Detroit Lions

NFC North

2017 Schedule

  • Week 1

    ARI @ DET


    1:00 pm

PYRO Fantasy Depth Chart

The PYRO Fantasy Football Depth Chart is a rundown of where Team PYRO projects the fantasy production for each team at each position. It is NOT an attempt to inform you of the current starters for each team. For example, we are well aware that Brandon Manumaleuna is currently the starting TE for the Chicago Bears, but if you look at the Bears Team Page, we have Greg Olsen listed at TE. Why? We’re projecting that Greg Olsen will be the most Fantasy Football relevant TE for the Bears this season. Since Olsen will be the Bears leading FF point scorer at TE, it’s his name at the top of the TE column on our PYRO Fantasy Depth Chart.

Detroit Lions - 2014 Preseason #FF Preview

calvin and matthew for the detroit lions




Detroit Lions - 2014 Preseason #FF Preview



If you were drafting in an early Rock n’ Roll fantasy league, there is no town that breeds the picks like Motown. Houdini has been reminding us of this as of late with some of his soulful tunes. Wilson Pickett’s song “Cole, Cook, and Redding” schools you on some of those early rhythm and blues greats.







And for some of his more moving Motown goo, you gotsta to check out his Wilson Pickett’s rendition of “In the Midnight Hour”.







Look for “Wolfman” Houdini, the host with the most, to keep those classics spinning at you on the latest episode of the Pyro Fantasy Football Fire Podcast.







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Not only does Detroit demonstrate iconic figures in the world of Rock n’ Roll and Rhythm and Blues; they have some fantasy mainstays that are outta sight as well. Look no further than the fantasy wide receiver consistently on the top of the charts, Megatron.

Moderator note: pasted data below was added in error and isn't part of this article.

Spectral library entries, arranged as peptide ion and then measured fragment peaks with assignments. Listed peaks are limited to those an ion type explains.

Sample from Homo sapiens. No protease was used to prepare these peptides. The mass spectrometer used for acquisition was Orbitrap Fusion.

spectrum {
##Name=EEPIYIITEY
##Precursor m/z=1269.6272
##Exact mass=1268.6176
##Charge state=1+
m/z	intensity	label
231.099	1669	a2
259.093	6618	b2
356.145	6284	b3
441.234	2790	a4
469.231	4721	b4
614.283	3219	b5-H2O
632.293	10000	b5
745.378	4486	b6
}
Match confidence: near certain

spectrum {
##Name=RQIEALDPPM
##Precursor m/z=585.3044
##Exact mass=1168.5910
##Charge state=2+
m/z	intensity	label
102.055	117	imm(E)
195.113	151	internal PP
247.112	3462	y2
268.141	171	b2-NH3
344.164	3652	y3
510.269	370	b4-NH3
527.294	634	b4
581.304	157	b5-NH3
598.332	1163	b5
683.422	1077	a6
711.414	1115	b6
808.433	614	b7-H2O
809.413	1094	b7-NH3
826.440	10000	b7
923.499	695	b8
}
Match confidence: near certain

If you end up picking towards the end of your fantasy draft and Jimmy Graham has already gone, then go for Calvin Johnson. This plan is just one of many you can learn by reading Dawgmatica’s  Draft Strategy. In fact, all of the guys walk you through different ins and outs when it comes to draft day. Their strategies are including in version 3 of the draft kit, available now.



 pyro draft kit graphic v3

Pick up our Draft Kit today... you won't regret it!



Calvin’s numbers speak for themselves. In 2013, he caught 84 balls on 156 targets. And, would you believe 1,492 yards are his lowest since 2010? Two years ago, he ended just shy of breaking 2,000 yards. In 2013, he crossed the goal line 12 times. That makes four times in six years he has managed  to rack up at least 12 scores with 16 being his highest.  One thing to look for in fantasy is consistency. There are plenty of pass catcher who will bust out one monster game that skews their season totals. Calvin gets it done week in and week out. In 2014, he averaged 15.66 points per game (2nd highest total of his career). In fact, Johnson has averaged at least 12 fantasy points per game since 2008. He has broken 1,000 yards in five of six as well. The one down year (besides his rookie season) he missed it by 14 yards. In many respects, he keeps getting better. Last year he averaged a career high 17.8 yards per catch. Oh, did I mention this? Detroit has the 2nd best fantasy playoff schedule for wide receivers.


Yet another thing going for Megatron is the talent that now surrounds him. By bringing in play makers like Golden Tate to line up as the other wide receiver, defenses will not be able to double down on Calvin as often.  This is something Johnson himself recently noted: “Golden’s going to get a lot of one-on-one coverage. With all the weapons we have, those one-on-ones will go full circle and I might get some more myself”.  An ex-Notre Dame player, Tate seems to be quick grasping Joe Lombardi’s offense.  This will be Tate’s 5th year in the league. Last year, he caught 64 passes for 898 yards, 5 touchdowns and averaged 7.38 fantasy points per game. Statistically, since he has been in the league, he has improved in almost every single category annually. In Seattle, from one year to the next, he saw improvements in targets, receptions, yardage, and fantasy points per game. Fantasy is all about trend spotting, and I don’t mean the Ewan McGregor flick.